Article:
‘NTIA is calling for rules that stop the unnecessary and harmful collection and use of personal information.’



Screenshot of Alan Davidson, assistant secretary of commerce for communications and information, via C-Span

November 23, 2022 – The National Telecommunications and Information Administration said Tuesday in a filing with the Federal Trade Commission that it wants privacy limits on the ways companies collect and use personal information.

The Commerce agency recommended companies minimize the data collected, restrict companies from using data for alternative purposes such as targeted advertising, take comprehensive approaches to new privacy protections, and consider stricter limits on biometric technologies.

The FTC is currently seeking comment on whether it should implement new rules on companies’ data collection and sales practices.

“NTIA is calling for rules that stop the unnecessary and harmful collection and use of personal information. Companies need guardrails about what they can build,” said NTIA head Alan Davidson.

In July this year, Davidson said privacy laws continue to be an issue in the US. He advocated for the first national federal privacy bill, which is currently before Congress.

Study finds telecoms in for rough patch with inflation

Analysys Mason, a management consultancy focused on telecommunication and technology, released a prediction Wednesday that said the telecommunication industry will face challenges, including inflation problems, in 2023.

Consumers may feel the pinch from higher retail prices due to inflation, the analysis finds, which could result in political pressure to moderate price increases, the study found.

“Combined with high investment costs and questions about potential returns, the market outlook is challenging as the telecoms industry tries to steer its path through price rises, rolling out network availability and launching new services,” said Larry Goldman, Analysys Mason chief analyst.

NTIA awards over $10 million in Rhode Island, California

The NTIA announced Tuesday that Rhode Island will receive $5.5 million to build high-speed internet infrastructure.

“The funding will advance a coordinated strategy to get all Rhode Islanders connected to high-speed, reliable, affordable broadband service and close the digital divide,” said Rhode Island Senator Jack Reed.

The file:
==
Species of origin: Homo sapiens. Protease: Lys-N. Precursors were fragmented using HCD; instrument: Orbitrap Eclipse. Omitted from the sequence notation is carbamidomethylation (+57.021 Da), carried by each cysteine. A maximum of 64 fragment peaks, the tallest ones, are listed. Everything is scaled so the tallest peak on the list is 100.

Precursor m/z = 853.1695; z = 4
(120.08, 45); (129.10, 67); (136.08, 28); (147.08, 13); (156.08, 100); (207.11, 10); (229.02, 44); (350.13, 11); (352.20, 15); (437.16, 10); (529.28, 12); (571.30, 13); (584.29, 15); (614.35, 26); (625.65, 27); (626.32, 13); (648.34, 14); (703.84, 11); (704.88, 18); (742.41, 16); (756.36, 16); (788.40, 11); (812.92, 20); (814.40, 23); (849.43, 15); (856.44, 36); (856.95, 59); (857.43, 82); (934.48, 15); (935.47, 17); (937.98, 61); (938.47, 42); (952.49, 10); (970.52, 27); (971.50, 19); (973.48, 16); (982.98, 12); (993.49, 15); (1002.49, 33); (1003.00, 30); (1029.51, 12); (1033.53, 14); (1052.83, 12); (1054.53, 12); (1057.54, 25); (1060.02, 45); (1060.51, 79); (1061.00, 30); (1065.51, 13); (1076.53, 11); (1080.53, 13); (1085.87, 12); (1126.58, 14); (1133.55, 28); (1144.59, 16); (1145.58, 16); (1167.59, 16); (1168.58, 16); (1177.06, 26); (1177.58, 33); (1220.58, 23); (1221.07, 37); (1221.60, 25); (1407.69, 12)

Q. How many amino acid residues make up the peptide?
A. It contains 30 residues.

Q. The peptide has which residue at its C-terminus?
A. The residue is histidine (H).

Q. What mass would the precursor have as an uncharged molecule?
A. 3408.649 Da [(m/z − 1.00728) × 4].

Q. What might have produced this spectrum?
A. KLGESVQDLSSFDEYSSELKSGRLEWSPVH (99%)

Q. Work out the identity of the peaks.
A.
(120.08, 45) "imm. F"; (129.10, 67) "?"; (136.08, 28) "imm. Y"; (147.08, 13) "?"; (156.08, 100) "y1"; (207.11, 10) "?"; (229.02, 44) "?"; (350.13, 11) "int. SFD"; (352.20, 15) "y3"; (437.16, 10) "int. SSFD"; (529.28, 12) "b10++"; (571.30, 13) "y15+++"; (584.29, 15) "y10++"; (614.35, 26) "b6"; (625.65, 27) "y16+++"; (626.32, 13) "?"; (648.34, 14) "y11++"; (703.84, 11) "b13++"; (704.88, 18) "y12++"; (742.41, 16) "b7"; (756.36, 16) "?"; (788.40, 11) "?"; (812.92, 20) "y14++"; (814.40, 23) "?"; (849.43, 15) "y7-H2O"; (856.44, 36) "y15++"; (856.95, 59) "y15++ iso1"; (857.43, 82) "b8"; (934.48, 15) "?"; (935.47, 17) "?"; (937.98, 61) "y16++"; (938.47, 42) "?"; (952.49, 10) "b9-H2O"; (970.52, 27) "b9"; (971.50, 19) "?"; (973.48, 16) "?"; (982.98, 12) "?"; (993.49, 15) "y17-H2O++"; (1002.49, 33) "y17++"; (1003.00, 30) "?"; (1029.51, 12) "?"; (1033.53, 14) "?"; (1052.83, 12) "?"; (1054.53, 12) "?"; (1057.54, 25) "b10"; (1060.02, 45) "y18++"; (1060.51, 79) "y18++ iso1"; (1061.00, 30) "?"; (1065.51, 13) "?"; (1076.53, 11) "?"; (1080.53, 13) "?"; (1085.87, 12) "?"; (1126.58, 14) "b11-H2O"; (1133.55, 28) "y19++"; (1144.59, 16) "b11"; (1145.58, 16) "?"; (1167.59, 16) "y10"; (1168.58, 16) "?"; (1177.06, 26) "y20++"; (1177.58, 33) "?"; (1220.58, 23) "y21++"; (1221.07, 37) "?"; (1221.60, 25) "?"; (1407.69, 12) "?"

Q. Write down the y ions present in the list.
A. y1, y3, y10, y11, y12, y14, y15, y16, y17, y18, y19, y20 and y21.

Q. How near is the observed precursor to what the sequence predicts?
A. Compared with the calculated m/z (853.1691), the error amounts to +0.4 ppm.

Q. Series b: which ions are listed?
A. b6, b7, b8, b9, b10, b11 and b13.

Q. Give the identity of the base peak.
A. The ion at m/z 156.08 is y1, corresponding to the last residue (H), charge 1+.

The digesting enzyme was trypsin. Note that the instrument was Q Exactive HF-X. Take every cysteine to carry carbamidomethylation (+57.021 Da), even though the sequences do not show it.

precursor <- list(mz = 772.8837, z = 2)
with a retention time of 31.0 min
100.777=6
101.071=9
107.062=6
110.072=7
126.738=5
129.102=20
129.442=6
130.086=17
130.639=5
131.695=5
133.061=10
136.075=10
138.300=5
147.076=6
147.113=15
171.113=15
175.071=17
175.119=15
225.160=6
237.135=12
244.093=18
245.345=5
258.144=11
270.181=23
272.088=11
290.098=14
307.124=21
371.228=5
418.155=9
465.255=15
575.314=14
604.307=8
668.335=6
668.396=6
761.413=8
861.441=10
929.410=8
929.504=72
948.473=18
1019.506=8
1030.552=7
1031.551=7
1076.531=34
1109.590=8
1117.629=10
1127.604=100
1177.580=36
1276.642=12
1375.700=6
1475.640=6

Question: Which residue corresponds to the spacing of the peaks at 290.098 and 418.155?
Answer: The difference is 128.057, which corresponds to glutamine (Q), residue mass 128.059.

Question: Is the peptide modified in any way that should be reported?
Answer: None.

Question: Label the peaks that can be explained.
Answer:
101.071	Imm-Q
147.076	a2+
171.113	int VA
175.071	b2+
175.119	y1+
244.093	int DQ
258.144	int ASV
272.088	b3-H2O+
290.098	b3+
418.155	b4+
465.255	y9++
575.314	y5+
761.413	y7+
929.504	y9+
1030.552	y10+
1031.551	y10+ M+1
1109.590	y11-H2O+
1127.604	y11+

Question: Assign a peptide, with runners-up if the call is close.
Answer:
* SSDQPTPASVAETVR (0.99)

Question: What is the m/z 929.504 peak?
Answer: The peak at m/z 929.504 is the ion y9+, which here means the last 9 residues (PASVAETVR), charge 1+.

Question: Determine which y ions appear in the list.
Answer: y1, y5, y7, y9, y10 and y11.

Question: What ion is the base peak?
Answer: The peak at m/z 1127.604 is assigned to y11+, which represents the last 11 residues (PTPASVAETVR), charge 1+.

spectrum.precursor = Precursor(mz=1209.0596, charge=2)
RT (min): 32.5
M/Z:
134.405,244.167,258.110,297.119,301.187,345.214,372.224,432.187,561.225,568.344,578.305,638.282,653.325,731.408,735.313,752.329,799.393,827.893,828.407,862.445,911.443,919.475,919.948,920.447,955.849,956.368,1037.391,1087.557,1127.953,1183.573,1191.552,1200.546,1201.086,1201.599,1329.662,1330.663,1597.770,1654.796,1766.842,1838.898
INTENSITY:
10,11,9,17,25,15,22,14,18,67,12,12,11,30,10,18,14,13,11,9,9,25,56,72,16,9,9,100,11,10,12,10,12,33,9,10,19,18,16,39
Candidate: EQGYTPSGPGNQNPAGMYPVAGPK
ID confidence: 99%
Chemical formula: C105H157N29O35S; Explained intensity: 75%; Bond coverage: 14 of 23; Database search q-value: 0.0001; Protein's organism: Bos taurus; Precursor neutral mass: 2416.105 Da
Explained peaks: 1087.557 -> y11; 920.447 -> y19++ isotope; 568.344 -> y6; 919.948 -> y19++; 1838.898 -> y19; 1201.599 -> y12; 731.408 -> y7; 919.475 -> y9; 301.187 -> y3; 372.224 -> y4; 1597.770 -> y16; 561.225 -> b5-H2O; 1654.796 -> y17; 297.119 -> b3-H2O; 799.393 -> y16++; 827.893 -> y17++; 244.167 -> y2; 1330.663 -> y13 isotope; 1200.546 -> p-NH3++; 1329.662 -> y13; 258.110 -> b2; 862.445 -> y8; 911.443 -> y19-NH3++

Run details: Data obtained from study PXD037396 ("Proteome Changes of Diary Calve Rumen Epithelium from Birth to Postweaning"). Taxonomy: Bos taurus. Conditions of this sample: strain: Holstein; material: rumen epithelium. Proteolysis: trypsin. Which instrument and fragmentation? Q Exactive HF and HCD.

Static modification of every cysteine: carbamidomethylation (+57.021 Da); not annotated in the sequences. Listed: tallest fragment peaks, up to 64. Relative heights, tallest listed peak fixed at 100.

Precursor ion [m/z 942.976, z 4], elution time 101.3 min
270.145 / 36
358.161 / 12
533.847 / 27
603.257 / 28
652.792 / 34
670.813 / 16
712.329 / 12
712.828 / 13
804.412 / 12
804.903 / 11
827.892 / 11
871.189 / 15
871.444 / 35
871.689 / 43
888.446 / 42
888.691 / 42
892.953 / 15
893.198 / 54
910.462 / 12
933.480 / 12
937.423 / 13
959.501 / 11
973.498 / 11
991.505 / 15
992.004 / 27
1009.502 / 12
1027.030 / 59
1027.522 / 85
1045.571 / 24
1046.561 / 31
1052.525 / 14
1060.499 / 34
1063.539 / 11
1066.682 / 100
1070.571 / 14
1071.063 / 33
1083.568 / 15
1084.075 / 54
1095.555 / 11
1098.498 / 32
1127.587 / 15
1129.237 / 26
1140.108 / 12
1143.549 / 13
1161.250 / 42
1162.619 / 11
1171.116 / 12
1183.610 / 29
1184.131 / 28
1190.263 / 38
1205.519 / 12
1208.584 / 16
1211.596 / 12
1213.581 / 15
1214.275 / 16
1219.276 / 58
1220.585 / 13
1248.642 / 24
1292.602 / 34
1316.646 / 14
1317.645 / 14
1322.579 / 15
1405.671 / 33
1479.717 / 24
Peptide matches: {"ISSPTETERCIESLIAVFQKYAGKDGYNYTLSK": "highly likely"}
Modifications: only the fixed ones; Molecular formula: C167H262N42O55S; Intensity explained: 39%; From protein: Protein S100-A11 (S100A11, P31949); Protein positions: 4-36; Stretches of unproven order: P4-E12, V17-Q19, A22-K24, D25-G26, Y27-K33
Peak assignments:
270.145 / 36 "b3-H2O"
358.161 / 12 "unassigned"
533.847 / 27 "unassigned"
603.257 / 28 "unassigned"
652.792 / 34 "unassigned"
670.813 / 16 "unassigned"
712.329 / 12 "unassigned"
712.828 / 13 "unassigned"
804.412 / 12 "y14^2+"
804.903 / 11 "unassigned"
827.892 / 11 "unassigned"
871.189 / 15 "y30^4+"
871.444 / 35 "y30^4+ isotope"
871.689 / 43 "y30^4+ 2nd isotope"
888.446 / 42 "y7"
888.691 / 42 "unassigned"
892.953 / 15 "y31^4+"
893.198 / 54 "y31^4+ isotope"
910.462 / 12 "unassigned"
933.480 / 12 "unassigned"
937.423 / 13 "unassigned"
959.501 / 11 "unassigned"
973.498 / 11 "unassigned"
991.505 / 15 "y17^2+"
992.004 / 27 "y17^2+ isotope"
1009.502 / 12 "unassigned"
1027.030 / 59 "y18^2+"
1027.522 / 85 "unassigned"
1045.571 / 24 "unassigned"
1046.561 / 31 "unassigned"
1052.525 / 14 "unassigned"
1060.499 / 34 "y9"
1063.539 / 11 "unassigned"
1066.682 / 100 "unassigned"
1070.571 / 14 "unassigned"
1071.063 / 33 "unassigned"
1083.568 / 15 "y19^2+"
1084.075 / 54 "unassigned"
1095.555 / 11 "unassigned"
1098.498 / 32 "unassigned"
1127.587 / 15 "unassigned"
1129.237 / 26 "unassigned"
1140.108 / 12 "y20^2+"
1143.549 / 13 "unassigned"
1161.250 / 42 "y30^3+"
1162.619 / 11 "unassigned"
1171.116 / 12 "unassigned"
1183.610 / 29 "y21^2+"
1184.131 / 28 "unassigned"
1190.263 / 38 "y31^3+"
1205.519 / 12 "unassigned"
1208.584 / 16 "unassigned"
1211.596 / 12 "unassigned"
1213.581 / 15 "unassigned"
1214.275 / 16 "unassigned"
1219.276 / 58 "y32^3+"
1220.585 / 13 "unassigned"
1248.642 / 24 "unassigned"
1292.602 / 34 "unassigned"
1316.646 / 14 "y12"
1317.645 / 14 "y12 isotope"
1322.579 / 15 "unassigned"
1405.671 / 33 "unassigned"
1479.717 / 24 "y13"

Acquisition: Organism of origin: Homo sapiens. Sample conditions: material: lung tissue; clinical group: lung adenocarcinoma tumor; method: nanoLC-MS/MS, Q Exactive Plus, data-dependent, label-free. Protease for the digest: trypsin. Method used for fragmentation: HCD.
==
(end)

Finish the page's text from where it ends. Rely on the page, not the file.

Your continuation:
The money is coming from programs spawned by the Infrastructure, Investment and Jobs Act, which includes $65 billion for broadband infrastructure.

NTIA also said Tuesday that it awarded two grants of nearly $5.6 million to Merced Community College and California State University Sacramento from the Connecting Minority Communities Pilot Program.

Secretary of Commerce Gina Raimondo said these investments will help offer more online learning programs and train digital navigators in its program to work directly with surrounding communities on digital inclusion.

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Broadband Roundup

FCC Bans First Voice Service Provider, ACP Outreach Program Funding, Ciena Buys Two Companies

Global UC is the first company to be removed by the FCC from receiving call traffic for robocall violations.



Photo of FCC Commissioner Geoffrey Starks

November 22, 2022 – The Federal Communications Commission announced Tuesday that telephone company Global UC will be cut off from other networks because it failed to meet the standards set out by the commission to prevent illegal robocalls and caller ID spoofing.

It is the first time the FCC has made such a decision, after it proposed in October to remove Global UC and other companies from receiving call traffic because of alleged violations of the robocall framework known as STIR/SHAKEN. Global UC will be removed from the Robocall Mitigation Database, which includes companies that share their call traffic with each other.

“We have reached the point where we are ready to remove companies if they fail to abide by the rules and heed our warnings,” Loyaan Egal, chief of the FCC’s enforcement bureau, said in a release.

“While this is a steep and impactful penalty, it underscores the importance we place on complying with our rules, which are designed to eliminate the ability of bad actors to use the U.S. communications networks to harm consumers,” Egal added.

New funding opportunities from ACP outreach programs

The Federal Communications Commission announced Monday a further two funding opportunities from two programs of its Affordable Connectivity Program.

On Thursday, the FCC announced four complementary grant programs to market the broadband subsidy program as well as the release of a notice of funding opportunity for both the National Competitive Outreach Program and the Tribal Competitive Outreach Program, worth up to $60 million and $10 million, respectively.

On Monday, the FCC announced the notice of funding opportunity for the remaining two programs, each offering up to $5 million in grants: the Your Home, Your Internet outreach grant and the ACP Navigator pilot program. Applications after due January 9, 2023.

The Your Home, Your Internet program provides funding to qualifying local, state and tribal housing agencies, non-profit organizations, community-based organizations, and tenant associations to encourage residents who receive federal housing assistance to apply for the ACP.